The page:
The Oxford meeting has been posted to YouTube as a string of clips. As is common for gatherings of academics these days, the meeting was broken into sessions of 4 or 5 short talks (10 minutes each) to provide a launch point for a moderated discussion between the participants, aiming for a balance between researchers, policymakers and practitioners. The same format was used in Pennsylvania. The web simulcast saves you, me and hundreds of others the climate footprint of a flight, rental car, and hotel. For the Oxford meeting, there was also the very reductionist reportage by Carbon Brief, although on July 4th they interviewed one of the keynote speakers, Amory Lovins, at greater length and that provides somewhat better context for his remarks in September.
There was neither webcam nor Carbon Brief at the Finland meeting September 3-6. You just had to be there. But unlike the other venues, in Finland, some very real solutions were being not merely discussed, but demonstrated.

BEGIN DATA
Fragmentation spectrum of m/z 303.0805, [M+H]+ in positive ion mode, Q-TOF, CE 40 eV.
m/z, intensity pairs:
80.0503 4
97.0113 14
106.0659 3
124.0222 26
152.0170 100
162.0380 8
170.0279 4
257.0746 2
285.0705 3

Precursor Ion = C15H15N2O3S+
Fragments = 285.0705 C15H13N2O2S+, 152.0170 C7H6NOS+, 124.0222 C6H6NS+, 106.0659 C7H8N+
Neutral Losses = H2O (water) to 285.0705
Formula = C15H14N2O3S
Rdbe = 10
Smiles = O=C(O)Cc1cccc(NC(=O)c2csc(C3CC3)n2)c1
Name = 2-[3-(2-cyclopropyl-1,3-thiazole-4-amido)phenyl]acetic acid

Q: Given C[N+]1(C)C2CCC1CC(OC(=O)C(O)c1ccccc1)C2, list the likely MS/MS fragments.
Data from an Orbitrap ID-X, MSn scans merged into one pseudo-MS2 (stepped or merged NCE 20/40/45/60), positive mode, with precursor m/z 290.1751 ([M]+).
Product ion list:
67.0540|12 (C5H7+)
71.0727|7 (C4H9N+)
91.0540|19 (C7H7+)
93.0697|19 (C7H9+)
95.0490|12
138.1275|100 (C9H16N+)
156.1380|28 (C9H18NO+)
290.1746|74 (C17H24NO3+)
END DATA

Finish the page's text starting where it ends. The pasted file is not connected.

- Emissions peak by 2020.
- Emissions fall about 50% by 2030, then a further 50% by 2040, and a further 50% by 2050.
- Agriculture transforms from a carbon source to a carbon sink.
- Solutions to store carbon, for example, reforestation, biochar or bioenergy with carbon capture and storage, are scaled up.
- Remaining natural carbon sinks are protected and enhanced.”
I have been repeating similar carbon arithmetic since Paris in 2015 but SRC has simplified the trajectory to make it easier to swallow. If one takes the IPCC consensus position that in order to hold global warming to only 1.5 degrees above pre-industrial (locking in the currently unfolding climate chaos) nations must attain zero fossil emissions by 2050 at the latest (although many have already set more ambitious goals), that implies a decline slope of 11 to 14 percent, depending upon how soon it gets going (it has yet to begin). SRC says, let's make the math more basic and use 7 percent. If you understand the exponential function, you know that a 7% growth rate represents a doubling every ten years. Conversely, a 7% attrition rate equals a halving every ten years. That, in essence, is what the “Carbon Law” says: half by 2030; half again by 2040, and so on. To say this number reaches zero by 2050 is a bit disingenuous, but so be it. It is a good start. Assuming we actually get started.
|Woody waste feedstock pile at Carbofex in Tampere Finland|